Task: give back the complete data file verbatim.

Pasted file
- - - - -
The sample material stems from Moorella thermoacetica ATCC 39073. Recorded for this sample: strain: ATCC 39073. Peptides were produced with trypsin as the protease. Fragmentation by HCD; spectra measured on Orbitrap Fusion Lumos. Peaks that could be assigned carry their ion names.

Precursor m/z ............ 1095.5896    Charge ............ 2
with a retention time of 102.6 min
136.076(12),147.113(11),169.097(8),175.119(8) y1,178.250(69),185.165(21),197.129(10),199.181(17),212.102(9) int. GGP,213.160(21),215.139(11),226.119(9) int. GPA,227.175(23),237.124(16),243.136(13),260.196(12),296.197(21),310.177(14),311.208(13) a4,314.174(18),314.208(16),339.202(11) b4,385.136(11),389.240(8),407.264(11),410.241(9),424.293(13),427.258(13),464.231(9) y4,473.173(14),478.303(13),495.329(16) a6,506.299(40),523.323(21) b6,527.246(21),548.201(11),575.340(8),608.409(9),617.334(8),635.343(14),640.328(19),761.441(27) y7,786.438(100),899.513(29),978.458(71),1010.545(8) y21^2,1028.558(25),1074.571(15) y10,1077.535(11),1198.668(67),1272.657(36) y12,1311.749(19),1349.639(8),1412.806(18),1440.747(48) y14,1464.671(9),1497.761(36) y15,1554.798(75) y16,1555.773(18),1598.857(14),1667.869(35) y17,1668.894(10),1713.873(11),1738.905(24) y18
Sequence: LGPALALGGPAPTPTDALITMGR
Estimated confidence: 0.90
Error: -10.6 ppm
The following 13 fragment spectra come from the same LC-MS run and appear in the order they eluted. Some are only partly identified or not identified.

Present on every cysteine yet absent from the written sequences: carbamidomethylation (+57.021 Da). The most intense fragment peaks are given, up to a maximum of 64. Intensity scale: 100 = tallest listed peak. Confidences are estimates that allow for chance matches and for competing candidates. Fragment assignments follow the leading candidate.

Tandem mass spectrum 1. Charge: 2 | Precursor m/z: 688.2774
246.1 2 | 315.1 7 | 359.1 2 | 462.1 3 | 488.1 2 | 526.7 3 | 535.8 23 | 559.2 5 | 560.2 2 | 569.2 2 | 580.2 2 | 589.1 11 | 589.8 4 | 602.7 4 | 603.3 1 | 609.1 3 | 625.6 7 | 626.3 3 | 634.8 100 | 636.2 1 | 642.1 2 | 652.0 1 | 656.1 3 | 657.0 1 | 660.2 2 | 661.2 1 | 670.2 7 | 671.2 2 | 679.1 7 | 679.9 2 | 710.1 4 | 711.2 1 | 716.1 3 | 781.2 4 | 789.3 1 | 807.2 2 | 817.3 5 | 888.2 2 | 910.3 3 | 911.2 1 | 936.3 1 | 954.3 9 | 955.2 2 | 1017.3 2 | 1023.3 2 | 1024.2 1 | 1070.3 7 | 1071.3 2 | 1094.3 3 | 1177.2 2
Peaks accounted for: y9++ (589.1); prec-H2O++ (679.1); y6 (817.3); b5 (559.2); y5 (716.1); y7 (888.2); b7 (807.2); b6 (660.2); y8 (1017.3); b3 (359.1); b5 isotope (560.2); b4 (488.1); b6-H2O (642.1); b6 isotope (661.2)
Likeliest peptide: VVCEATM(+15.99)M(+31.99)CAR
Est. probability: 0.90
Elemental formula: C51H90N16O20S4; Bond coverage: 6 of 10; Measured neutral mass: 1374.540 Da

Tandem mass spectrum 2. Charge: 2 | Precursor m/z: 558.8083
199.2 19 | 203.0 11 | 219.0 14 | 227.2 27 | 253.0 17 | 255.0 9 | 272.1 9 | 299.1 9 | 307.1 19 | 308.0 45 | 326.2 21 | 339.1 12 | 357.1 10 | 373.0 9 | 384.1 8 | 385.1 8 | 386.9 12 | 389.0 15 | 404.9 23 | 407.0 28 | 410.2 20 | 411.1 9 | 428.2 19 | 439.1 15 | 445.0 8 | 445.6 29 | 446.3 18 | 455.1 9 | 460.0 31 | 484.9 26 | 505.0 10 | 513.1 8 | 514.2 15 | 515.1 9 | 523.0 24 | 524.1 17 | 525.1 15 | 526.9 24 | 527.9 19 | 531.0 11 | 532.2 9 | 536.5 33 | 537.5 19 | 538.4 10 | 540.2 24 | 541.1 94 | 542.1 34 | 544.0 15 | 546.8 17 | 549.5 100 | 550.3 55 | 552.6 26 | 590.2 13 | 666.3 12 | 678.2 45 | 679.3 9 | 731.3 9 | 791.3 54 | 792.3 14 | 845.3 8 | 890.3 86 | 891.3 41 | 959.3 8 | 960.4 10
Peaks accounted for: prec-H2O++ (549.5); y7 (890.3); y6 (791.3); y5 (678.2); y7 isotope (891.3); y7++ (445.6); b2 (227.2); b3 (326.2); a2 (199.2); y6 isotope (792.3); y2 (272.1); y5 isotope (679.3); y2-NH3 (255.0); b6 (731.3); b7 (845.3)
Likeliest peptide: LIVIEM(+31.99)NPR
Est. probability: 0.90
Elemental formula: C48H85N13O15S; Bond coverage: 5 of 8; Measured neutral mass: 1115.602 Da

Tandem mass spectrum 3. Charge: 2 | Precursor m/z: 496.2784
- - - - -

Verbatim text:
The sample material stems from Moorella thermoacetica ATCC 39073. Recorded for this sample: strain: ATCC 39073. Peptides were produced with trypsin as the protease. Fragmentation by HCD; spectra measured on Orbitrap Fusion Lumos. Peaks that could be assigned carry their ion names.

Precursor m/z ............ 1095.5896    Charge ............ 2
with a retention time of 102.6 min
136.076(12),147.113(11),169.097(8),175.119(8) y1,178.250(69),185.165(21),197.129(10),199.181(17),212.102(9) int. GGP,213.160(21),215.139(11),226.119(9) int. GPA,227.175(23),237.124(16),243.136(13),260.196(12),296.197(21),310.177(14),311.208(13) a4,314.174(18),314.208(16),339.202(11) b4,385.136(11),389.240(8),407.264(11),410.241(9),424.293(13),427.258(13),464.231(9) y4,473.173(14),478.303(13),495.329(16) a6,506.299(40),523.323(21) b6,527.246(21),548.201(11),575.340(8),608.409(9),617.334(8),635.343(14),640.328(19),761.441(27) y7,786.438(100),899.513(29),978.458(71),1010.545(8) y21^2,1028.558(25),1074.571(15) y10,1077.535(11),1198.668(67),1272.657(36) y12,1311.749(19),1349.639(8),1412.806(18),1440.747(48) y14,1464.671(9),1497.761(36) y15,1554.798(75) y16,1555.773(18),1598.857(14),1667.869(35) y17,1668.894(10),1713.873(11),1738.905(24) y18
Sequence: LGPALALGGPAPTPTDALITMGR
Estimated confidence: 0.90
Error: -10.6 ppm
The following 13 fragment spectra come from the same LC-MS run and appear in the order they eluted. Some are only partly identified or not identified.

Present on every cysteine yet absent from the written sequences: carbamidomethylation (+57.021 Da). The most intense fragment peaks are given, up to a maximum of 64. Intensity scale: 100 = tallest listed peak. Confidences are estimates that allow for chance matches and for competing candidates. Fragment assignments follow the leading candidate.

Tandem mass spectrum 1. Charge: 2 | Precursor m/z: 688.2774
246.1 2 | 315.1 7 | 359.1 2 | 462.1 3 | 488.1 2 | 526.7 3 | 535.8 23 | 559.2 5 | 560.2 2 | 569.2 2 | 580.2 2 | 589.1 11 | 589.8 4 | 602.7 4 | 603.3 1 | 609.1 3 | 625.6 7 | 626.3 3 | 634.8 100 | 636.2 1 | 642.1 2 | 652.0 1 | 656.1 3 | 657.0 1 | 660.2 2 | 661.2 1 | 670.2 7 | 671.2 2 | 679.1 7 | 679.9 2 | 710.1 4 | 711.2 1 | 716.1 3 | 781.2 4 | 789.3 1 | 807.2 2 | 817.3 5 | 888.2 2 | 910.3 3 | 911.2 1 | 936.3 1 | 954.3 9 | 955.2 2 | 1017.3 2 | 1023.3 2 | 1024.2 1 | 1070.3 7 | 1071.3 2 | 1094.3 3 | 1177.2 2
Peaks accounted for: y9++ (589.1); prec-H2O++ (679.1); y6 (817.3); b5 (559.2); y5 (716.1); y7 (888.2); b7 (807.2); b6 (660.2); y8 (1017.3); b3 (359.1); b5 isotope (560.2); b4 (488.1); b6-H2O (642.1); b6 isotope (661.2)
Likeliest peptide: VVCEATM(+15.99)M(+31.99)CAR
Est. probability: 0.90
Elemental formula: C51H90N16O20S4; Bond coverage: 6 of 10; Measured neutral mass: 1374.540 Da

Tandem mass spectrum 2. Charge: 2 | Precursor m/z: 558.8083
199.2 19 | 203.0 11 | 219.0 14 | 227.2 27 | 253.0 17 | 255.0 9 | 272.1 9 | 299.1 9 | 307.1 19 | 308.0 45 | 326.2 21 | 339.1 12 | 357.1 10 | 373.0 9 | 384.1 8 | 385.1 8 | 386.9 12 | 389.0 15 | 404.9 23 | 407.0 28 | 410.2 20 | 411.1 9 | 428.2 19 | 439.1 15 | 445.0 8 | 445.6 29 | 446.3 18 | 455.1 9 | 460.0 31 | 484.9 26 | 505.0 10 | 513.1 8 | 514.2 15 | 515.1 9 | 523.0 24 | 524.1 17 | 525.1 15 | 526.9 24 | 527.9 19 | 531.0 11 | 532.2 9 | 536.5 33 | 537.5 19 | 538.4 10 | 540.2 24 | 541.1 94 | 542.1 34 | 544.0 15 | 546.8 17 | 549.5 100 | 550.3 55 | 552.6 26 | 590.2 13 | 666.3 12 | 678.2 45 | 679.3 9 | 731.3 9 | 791.3 54 | 792.3 14 | 845.3 8 | 890.3 86 | 891.3 41 | 959.3 8 | 960.4 10
Peaks accounted for: prec-H2O++ (549.5); y7 (890.3); y6 (791.3); y5 (678.2); y7 isotope (891.3); y7++ (445.6); b2 (227.2); b3 (326.2); a2 (199.2); y6 isotope (792.3); y2 (272.1); y5 isotope (679.3); y2-NH3 (255.0); b6 (731.3); b7 (845.3)
Likeliest peptide: LIVIEM(+31.99)NPR
Est. probability: 0.90
Elemental formula: C48H85N13O15S; Bond coverage: 5 of 8; Measured neutral mass: 1115.602 Da

Tandem mass spectrum 3. Charge: 2 | Precursor m/z: 496.2784